Words of Wisdom from Around the World and how it Speaks to us as Yoga Teachers

Everyone has a mantra. Words to live by, a philosophy we follow throughout our lives–some we create from a conglomeration of our experiences, Others passed down from our family tree, finally a collective belief from different nations. These organically grown philosophies come about from years of generational and geographical influence that have shaped us as a people likewise, as individuals. We are going to explore how we can apply them to our business

What most people don’t know about yoga is that it is an ever-evolving tradition. Like all things in life, adaptation is key to survival. Yoga has re-invented itself by taking inspiration from disciplines such as calisthenics, pilates, dance; the list goes on. These different beliefs from around the globe, each with a seed of knowledge to impart in our practice which will later filter on how we handle our careers. In this article we will define each one and apply that for our industry. Sounds good? Let’s get to it!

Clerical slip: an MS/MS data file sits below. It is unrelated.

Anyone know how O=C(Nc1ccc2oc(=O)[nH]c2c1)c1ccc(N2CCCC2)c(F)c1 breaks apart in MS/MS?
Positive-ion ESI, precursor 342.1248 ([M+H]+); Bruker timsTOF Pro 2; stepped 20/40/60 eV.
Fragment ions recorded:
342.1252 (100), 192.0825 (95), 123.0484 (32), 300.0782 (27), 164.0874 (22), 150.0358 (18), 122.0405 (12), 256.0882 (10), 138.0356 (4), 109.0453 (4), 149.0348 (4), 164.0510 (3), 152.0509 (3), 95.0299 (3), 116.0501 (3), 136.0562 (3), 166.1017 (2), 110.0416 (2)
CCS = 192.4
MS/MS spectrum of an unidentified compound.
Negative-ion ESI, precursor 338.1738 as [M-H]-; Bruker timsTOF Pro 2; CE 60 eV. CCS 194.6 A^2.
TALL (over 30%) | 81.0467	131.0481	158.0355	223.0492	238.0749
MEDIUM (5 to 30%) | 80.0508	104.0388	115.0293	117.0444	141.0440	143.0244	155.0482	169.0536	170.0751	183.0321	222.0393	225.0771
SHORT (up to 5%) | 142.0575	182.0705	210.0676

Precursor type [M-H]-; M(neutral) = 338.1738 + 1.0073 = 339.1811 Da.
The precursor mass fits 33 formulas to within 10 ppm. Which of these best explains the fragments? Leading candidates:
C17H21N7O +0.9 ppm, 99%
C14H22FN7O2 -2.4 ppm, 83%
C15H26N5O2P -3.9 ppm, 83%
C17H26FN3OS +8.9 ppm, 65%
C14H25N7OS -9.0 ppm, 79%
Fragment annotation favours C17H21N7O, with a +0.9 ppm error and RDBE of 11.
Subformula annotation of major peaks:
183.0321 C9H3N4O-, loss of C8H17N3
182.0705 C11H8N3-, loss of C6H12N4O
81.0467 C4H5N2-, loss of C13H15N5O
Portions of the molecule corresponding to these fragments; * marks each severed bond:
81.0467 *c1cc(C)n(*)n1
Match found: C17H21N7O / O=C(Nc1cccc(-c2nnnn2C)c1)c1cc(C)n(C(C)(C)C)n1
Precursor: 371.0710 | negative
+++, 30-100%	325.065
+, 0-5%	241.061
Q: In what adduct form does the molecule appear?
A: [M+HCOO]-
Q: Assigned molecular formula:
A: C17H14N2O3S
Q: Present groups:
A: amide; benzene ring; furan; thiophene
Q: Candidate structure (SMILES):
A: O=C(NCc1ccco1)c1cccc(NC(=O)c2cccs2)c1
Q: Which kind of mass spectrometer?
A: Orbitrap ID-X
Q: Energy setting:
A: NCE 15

I first heard about the word Lagom through an amazing conversation with a Swedish colleague. A treasured talk if I might add because it gave me a better sense of what the word meant to the people who live it day-to-day. If we define Lagom as the search for balance, we’d be missing out on the essence. Which is just-right. Knowing what’s enough for your business, what is fair for your teachers, the right sequence of the day for your students. These days the internet is saturated with the solutions for your company, claiming that you need these products. When the reality is that you don’t need much. A clean space, a simple booking system , and yourself.


Hygge is the Danish art of enjoying the simple comforts life has to offer. It is also about enjoying the present. A paramount lesson on yoga as well to live in the actual moment thriving In the pause. By combining the art of Hygge with our practice it gives us an approach to our industry with peace of mind. How? By creating rituals that accomplish little things every day in our business to keep us productive and more importantly satisfied with ourselves. It also teaches us to let go of the things that make us uncomfortable in our business. Letting go of the things that don’t serve us.